Liar, lunatic, lord, or other L-words

I was mulling over on my drive to work the other day, the C S Lewis trilemma about Jesus’ divinity. Yes, that’s the kind of thing I think about while in transit, when the classic rock station isn’t holding my interest. It struck me that when people offer a limited set of options as though they are the only options, they almost always exclude options that are devastating to their general argument, and this was probably the case here as well. This is a “false dilemma” or “excluded middle” fallacy. Lewis offers exactly three options as though they are the only ones — that Jesus either intentionally lied about being God, was a lunatic and thought he was God but wasn’t, or was actually God.

Lewis’ argument runs that anyone claiming to be Lord either is, is mad, or is lying; and that since these latter two options are logically incompatible with the idea that Jesus was a great moral teacher, and that it is generally accepted that he was, then Jesus must have been Lord. The thought emerged fully formed in my mind: what if Jesus didn’t exist at all, and was pure legend? Or if he existed, much like Jason of the Argonauts, but his stories had accumulated millenia of apocryphal cruft? The option had an L-word right in the name — “legend” — so I was naturally quite pleased with myself and my big pulsing brain.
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Liar, lunatic, lord, or other L-words

Trilobite On the Radio

Everyone’s favourite Canuckistanian science artist is due to be on Atheists Talk Radio tomorrow morning, same place and time that Stephanie interviewed me about the recent astrology non-debate. The blurb from their site:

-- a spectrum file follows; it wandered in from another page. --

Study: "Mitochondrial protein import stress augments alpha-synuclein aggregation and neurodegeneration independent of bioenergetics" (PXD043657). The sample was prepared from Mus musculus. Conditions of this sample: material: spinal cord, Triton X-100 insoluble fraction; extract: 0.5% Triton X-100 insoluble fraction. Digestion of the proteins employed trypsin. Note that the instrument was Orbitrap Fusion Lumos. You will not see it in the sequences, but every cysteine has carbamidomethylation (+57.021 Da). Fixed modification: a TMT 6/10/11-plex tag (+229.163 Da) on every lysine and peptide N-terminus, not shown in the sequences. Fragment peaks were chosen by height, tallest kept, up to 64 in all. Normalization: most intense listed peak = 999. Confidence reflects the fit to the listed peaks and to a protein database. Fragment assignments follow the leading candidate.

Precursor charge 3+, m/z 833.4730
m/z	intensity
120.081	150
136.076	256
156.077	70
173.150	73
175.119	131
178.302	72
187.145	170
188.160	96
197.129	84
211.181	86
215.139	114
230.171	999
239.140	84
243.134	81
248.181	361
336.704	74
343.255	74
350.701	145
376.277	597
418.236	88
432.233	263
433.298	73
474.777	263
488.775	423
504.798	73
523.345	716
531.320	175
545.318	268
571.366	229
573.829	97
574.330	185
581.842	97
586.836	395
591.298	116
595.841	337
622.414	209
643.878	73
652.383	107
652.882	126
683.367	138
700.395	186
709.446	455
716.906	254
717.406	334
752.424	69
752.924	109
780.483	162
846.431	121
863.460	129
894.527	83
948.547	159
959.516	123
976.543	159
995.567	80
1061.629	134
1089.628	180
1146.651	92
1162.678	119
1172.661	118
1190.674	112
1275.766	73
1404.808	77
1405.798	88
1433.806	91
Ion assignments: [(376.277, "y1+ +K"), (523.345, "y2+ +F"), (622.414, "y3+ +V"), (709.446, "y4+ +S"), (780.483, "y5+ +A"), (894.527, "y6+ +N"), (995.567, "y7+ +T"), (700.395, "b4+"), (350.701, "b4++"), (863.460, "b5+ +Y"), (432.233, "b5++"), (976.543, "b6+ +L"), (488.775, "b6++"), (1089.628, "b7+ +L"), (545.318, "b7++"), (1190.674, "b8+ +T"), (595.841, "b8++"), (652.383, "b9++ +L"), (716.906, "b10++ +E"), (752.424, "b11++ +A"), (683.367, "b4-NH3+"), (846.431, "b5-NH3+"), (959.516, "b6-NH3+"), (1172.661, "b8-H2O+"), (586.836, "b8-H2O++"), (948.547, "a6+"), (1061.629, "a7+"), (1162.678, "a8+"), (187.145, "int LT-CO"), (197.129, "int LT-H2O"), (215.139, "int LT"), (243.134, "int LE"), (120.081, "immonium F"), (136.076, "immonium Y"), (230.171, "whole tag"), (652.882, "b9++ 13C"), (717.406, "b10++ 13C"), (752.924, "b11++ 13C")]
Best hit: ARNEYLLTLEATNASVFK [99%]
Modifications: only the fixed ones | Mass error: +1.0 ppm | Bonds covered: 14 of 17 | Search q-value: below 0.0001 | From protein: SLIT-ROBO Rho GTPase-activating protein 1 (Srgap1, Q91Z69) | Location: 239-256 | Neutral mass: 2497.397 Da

The religious despair for atheists that with nothing but science and rationality for inspiration, we can’t appreciate the beauty of art, music, poetry, prose nor the weaving of a rainbow.  By unweaving a rainbow, we are told that we miss out on the deepar beauty that underlies the “mystery of being.”  Don’t try to tell that to my guests on this show.  They will look at you, baffled, because they both draw inspiration for their art from the wonders of science.  Lynn Fellman is a frequent guest on the show, interviewing scientists she has met through the course of her art career.  She rarely gets the chance to talk about her own specialties in art and so I asked her to be an interviewee.  I also asked one of my friends I haven’t met, but only know through internet interactions, Glendon Mellow of Toronto, Canada.  Glendon digs the artistic inspiration of fossils and trilobites.
Both artists are highly inventive in the ways thet they draw science into their art and I will mostly be listening in to the conversation as Glendon and Lynn talk about atheism, science and art.
Lynn Fellman is an artist bridging science and humanities through art. Working in multiple media to make complex concepts accessible, she also speaks and writes about the intersection of art and science; most recently at the “Personal Genomes” meeting at Cold Spring Harbor Lab. See examples of her work at:
“Unfolding the Natural History and Science of Life” commission from BioBusiness Alliance
Fellman’s current art exhibit “Deep Ancestry Portraits of a Diverse Community”
Glendon Mellow is a freelance artist living and working in Toronto, Ontario.  His work has been chosen for magazine covers and the book cover for The Open Laboratory 2008. Glendon’s websites:
Twitter:  @flyingtrilobite (half my traffic comes from Twitter these days)
Also can find my fan page on Facebook by searching for Flying Trilobite.
Glendon’s big project was to gather the RSS feeds of science artists in one place, and he maintains it at ScienceBlogging.com
He did the artwork for Dan Rhoads’  blog Migrations. Dan is an atheist living in Cyprus.

Be sure to check it out — the live stream is right here, though they seem to expect you’re a US resident. I just punch in 55454, which is a Minneapolis area code, and that works.